During the last city council meeting, my fellow Councilmembers decided against supporting my resolution to change the board of the Virgin Valley Water Board from 3 to 4 from Mesquite and reduce the Bunkerville representation from 2 to 1.  The adjustment, had it been supported by the Council and passed into law would have ensured that the Mesquite residents were not disadvantaged in water board decisions.

When formed Mesquite constituted about 80% of the population to Bunkerville’s 20 %. Today Mesquite represents about 93 % of the service population to 7 percent for Bunkerville. Those forming the Water Board calculated the ratio of water contributions at 64% Mesquite and 36% Bunkerville.  However, about 20% of the Bunkerville water contribution came from their permits of Virgin Mountain spring water that, because of its scarcity and costs cannot be developed.

It is now the policy of the state to consider all water together which includes Mesquite managed effluent. Adding the effluent to the water budget and deducting the unusable spring water makes Mesquites contribution 85% and Bunkerville’s 14%.

Councilman George Rapson prefers to look at the water board as a business with the users as investors. Following the Councilman’s logic, those on the board who see the water board as a business, made a mistake in not supporting the change in the water board. Under that business scenario, Mesquite investors constitute more than 80% of their money and water to that “business.” As investors, they have a right to expect a 4 to 1 management board that would ensure that their “investments” in money and water is not disadvantaged by competitors from the neighboring community.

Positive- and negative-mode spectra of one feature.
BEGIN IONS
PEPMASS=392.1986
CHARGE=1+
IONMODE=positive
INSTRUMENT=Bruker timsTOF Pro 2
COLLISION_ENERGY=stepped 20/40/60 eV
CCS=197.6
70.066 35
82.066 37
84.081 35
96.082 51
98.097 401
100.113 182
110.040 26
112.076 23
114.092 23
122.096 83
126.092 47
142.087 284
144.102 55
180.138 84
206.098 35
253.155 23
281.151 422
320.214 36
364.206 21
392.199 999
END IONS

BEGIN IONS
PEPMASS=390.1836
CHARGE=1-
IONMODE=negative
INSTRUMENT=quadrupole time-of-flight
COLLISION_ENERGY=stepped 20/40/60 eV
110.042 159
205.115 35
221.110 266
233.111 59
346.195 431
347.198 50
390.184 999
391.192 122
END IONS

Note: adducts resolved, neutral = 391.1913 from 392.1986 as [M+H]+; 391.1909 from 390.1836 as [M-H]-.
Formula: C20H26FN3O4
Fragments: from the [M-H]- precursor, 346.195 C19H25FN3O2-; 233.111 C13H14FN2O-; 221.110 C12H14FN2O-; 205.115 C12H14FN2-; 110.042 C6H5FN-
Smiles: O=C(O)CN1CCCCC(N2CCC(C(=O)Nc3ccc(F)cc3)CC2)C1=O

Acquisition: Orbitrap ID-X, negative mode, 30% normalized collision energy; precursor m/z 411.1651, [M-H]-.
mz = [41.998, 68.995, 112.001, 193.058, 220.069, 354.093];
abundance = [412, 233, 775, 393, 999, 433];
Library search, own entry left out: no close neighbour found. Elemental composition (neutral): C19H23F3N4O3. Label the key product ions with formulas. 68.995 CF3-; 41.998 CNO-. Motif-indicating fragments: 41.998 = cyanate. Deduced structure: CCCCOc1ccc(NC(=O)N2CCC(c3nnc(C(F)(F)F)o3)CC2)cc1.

I raised the membership issue as part of my promise to the Mesquite residents to bring their concerns to the Council and before the public for airing. This is not a new issue. It was raised 11 years ago by former Mesquite Mayor Susan Holecheck.

Unfortunately, one member of the Council and a member of the water board felt that I was raising the issue as a pawn or employee of the Wolf Creek golf course.  The owners of Wolf Creek has brought a civil suit against the water board arguing that their pricing strategies are arbitrary and capricious and violate contracting law.

I am not an employee of Wolf Creek. My husband and I live on our retirement savings. However, I do recognize that Wolf Creek brings millions of dollars into this community, pays significant taxes, and are in the top tier of water rate payers.  I am happy when any individual or business sees fit to support me, and I support any individual or business rights to question government action in the courts.

The impact of climate change on our water resources is a major concern for me.  I am concerned that the water board is taking more water from the aquifer then the perennial yield allows. Doing that impacts the ability of the basin to recharge and has a negative effect on the basin’s physical and chemical integrity.

Water is the limiting factor in our economic success. We simply cannot grow beyond that limitation. Therefore, I fully support the state’s policy to study all sources of water together (including effluent) and will work with the Governor and the State Water Engineer to put a study of our basin on the top tier of their study initiatives.

Sandra Ramaker, City Council Member